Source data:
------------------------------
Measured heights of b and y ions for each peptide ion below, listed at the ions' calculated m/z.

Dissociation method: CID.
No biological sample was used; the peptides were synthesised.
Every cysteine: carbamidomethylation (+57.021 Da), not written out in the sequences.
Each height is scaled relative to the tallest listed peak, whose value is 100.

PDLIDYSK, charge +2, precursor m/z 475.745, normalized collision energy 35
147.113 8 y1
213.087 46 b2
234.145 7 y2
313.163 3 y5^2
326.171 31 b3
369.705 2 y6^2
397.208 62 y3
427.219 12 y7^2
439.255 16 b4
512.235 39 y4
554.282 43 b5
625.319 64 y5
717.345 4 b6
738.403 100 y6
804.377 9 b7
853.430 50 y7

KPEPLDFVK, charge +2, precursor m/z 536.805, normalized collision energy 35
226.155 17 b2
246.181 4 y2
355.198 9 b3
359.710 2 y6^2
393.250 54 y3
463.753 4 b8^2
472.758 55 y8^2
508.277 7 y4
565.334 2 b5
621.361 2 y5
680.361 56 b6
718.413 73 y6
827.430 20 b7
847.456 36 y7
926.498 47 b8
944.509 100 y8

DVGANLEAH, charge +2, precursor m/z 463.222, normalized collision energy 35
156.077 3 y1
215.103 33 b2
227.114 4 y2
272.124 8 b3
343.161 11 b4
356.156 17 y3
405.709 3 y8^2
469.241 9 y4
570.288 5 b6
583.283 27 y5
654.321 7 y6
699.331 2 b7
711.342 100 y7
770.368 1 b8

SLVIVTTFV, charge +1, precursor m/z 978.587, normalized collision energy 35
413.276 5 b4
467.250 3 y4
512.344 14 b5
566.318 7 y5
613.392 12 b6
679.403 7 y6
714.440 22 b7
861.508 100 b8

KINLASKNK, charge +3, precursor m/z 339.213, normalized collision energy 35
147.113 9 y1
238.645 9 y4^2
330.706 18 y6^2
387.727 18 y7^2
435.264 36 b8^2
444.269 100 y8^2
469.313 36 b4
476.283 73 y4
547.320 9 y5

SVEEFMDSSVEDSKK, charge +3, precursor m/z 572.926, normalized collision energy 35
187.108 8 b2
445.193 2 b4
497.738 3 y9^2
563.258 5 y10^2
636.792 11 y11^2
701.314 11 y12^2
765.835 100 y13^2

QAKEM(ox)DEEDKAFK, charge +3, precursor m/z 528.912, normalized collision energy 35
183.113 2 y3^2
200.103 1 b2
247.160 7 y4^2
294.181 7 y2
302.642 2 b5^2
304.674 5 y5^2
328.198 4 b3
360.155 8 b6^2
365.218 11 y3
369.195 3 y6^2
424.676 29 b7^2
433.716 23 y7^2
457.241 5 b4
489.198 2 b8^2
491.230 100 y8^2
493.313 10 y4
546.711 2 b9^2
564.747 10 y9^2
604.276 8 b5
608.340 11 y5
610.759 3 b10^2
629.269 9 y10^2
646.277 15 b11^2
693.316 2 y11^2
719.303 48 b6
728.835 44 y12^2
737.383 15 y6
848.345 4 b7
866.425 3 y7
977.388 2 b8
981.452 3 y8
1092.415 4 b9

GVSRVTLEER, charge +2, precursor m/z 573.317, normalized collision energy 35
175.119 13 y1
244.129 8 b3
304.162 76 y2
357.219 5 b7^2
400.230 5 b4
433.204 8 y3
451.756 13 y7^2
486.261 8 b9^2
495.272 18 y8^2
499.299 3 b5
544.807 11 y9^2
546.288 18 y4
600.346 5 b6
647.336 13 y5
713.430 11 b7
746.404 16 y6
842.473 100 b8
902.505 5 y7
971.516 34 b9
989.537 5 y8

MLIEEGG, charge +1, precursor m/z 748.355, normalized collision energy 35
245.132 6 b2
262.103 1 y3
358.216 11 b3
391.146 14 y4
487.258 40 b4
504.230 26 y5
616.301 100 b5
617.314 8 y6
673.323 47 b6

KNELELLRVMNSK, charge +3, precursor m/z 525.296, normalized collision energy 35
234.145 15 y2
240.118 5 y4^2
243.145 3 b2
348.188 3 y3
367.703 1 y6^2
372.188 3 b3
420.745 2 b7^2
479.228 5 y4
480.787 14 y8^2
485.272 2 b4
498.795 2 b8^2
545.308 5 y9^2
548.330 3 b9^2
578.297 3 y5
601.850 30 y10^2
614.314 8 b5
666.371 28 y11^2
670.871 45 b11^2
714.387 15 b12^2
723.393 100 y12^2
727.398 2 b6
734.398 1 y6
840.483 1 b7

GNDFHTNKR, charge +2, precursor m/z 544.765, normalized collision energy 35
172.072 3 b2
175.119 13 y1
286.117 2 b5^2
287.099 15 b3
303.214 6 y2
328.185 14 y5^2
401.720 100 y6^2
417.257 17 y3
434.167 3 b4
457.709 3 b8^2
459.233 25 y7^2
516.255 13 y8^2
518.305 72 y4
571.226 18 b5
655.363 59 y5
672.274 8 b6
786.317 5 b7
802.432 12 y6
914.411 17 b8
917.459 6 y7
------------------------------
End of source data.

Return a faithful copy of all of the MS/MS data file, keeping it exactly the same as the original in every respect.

Measured heights of b and y ions for each peptide ion below, listed at the ions' calculated m/z.

Dissociation method: CID.
No biological sample was used; the peptides were synthesised.
Every cysteine: carbamidomethylation (+57.021 Da), not written out in the sequences.
Each height is scaled relative to the tallest listed peak, whose value is 100.

PDLIDYSK, charge +2, precursor m/z 475.745, normalized collision energy 35
147.113 8 y1
213.087 46 b2
234.145 7 y2
313.163 3 y5^2
326.171 31 b3
369.705 2 y6^2
397.208 62 y3
427.219 12 y7^2
439.255 16 b4
512.235 39 y4
554.282 43 b5
625.319 64 y5
717.345 4 b6
738.403 100 y6
804.377 9 b7
853.430 50 y7

KPEPLDFVK, charge +2, precursor m/z 536.805, normalized collision energy 35
226.155 17 b2
246.181 4 y2
355.198 9 b3
359.710 2 y6^2
393.250 54 y3
463.753 4 b8^2
472.758 55 y8^2
508.277 7 y4
565.334 2 b5
621.361 2 y5
680.361 56 b6
718.413 73 y6
827.430 20 b7
847.456 36 y7
926.498 47 b8
944.509 100 y8

DVGANLEAH, charge +2, precursor m/z 463.222, normalized collision energy 35
156.077 3 y1
215.103 33 b2
227.114 4 y2
272.124 8 b3
343.161 11 b4
356.156 17 y3
405.709 3 y8^2
469.241 9 y4
570.288 5 b6
583.283 27 y5
654.321 7 y6
699.331 2 b7
711.342 100 y7
770.368 1 b8

SLVIVTTFV, charge +1, precursor m/z 978.587, normalized collision energy 35
413.276 5 b4
467.250 3 y4
512.344 14 b5
566.318 7 y5
613.392 12 b6
679.403 7 y6
714.440 22 b7
861.508 100 b8

KINLASKNK, charge +3, precursor m/z 339.213, normalized collision energy 35
147.113 9 y1
238.645 9 y4^2
330.706 18 y6^2
387.727 18 y7^2
435.264 36 b8^2
444.269 100 y8^2
469.313 36 b4
476.283 73 y4
547.320 9 y5

SVEEFMDSSVEDSKK, charge +3, precursor m/z 572.926, normalized collision energy 35
187.108 8 b2
445.193 2 b4
497.738 3 y9^2
563.258 5 y10^2
636.792 11 y11^2
701.314 11 y12^2
765.835 100 y13^2

QAKEM(ox)DEEDKAFK, charge +3, precursor m/z 528.912, normalized collision energy 35
183.113 2 y3^2
200.103 1 b2
247.160 7 y4^2
294.181 7 y2
302.642 2 b5^2
304.674 5 y5^2
328.198 4 b3
360.155 8 b6^2
365.218 11 y3
369.195 3 y6^2
424.676 29 b7^2
433.716 23 y7^2
457.241 5 b4
489.198 2 b8^2
491.230 100 y8^2
493.313 10 y4
546.711 2 b9^2
564.747 10 y9^2
604.276 8 b5
608.340 11 y5
610.759 3 b10^2
629.269 9 y10^2
646.277 15 b11^2
693.316 2 y11^2
719.303 48 b6
728.835 44 y12^2
737.383 15 y6
848.345 4 b7
866.425 3 y7
977.388 2 b8
981.452 3 y8
1092.415 4 b9

GVSRVTLEER, charge +2, precursor m/z 573.317, normalized collision energy 35
175.119 13 y1
244.129 8 b3
304.162 76 y2
357.219 5 b7^2
400.230 5 b4
433.204 8 y3
451.756 13 y7^2
486.261 8 b9^2
495.272 18 y8^2
499.299 3 b5
544.807 11 y9^2
546.288 18 y4
600.346 5 b6
647.336 13 y5
713.430 11 b7
746.404 16 y6
842.473 100 b8
902.505 5 y7
971.516 34 b9
989.537 5 y8

MLIEEGG, charge +1, precursor m/z 748.355, normalized collision energy 35
245.132 6 b2
262.103 1 y3
358.216 11 b3
391.146 14 y4
487.258 40 b4
504.230 26 y5
616.301 100 b5
617.314 8 y6
673.323 47 b6

KNELELLRVMNSK, charge +3, precursor m/z 525.296, normalized collision energy 35
234.145 15 y2
240.118 5 y4^2
243.145 3 b2
348.188 3 y3
367.703 1 y6^2
372.188 3 b3
420.745 2 b7^2
479.228 5 y4
480.787 14 y8^2
485.272 2 b4
498.795 2 b8^2
545.308 5 y9^2
548.330 3 b9^2
578.297 3 y5
601.850 30 y10^2
614.314 8 b5
666.371 28 y11^2
670.871 45 b11^2
714.387 15 b12^2
723.393 100 y12^2
727.398 2 b6
734.398 1 y6
840.483 1 b7

GNDFHTNKR, charge +2, precursor m/z 544.765, normalized collision energy 35
172.072 3 b2
175.119 13 y1
286.117 2 b5^2
287.099 15 b3
303.214 6 y2
328.185 14 y5^2
401.720 100 y6^2
417.257 17 y3
434.167 3 b4
457.709 3 b8^2
459.233 25 y7^2
516.255 13 y8^2
518.305 72 y4
571.226 18 b5
655.363 59 y5
672.274 8 b6
786.317 5 b7
802.432 12 y6
914.411 17 b8
917.459 6 y7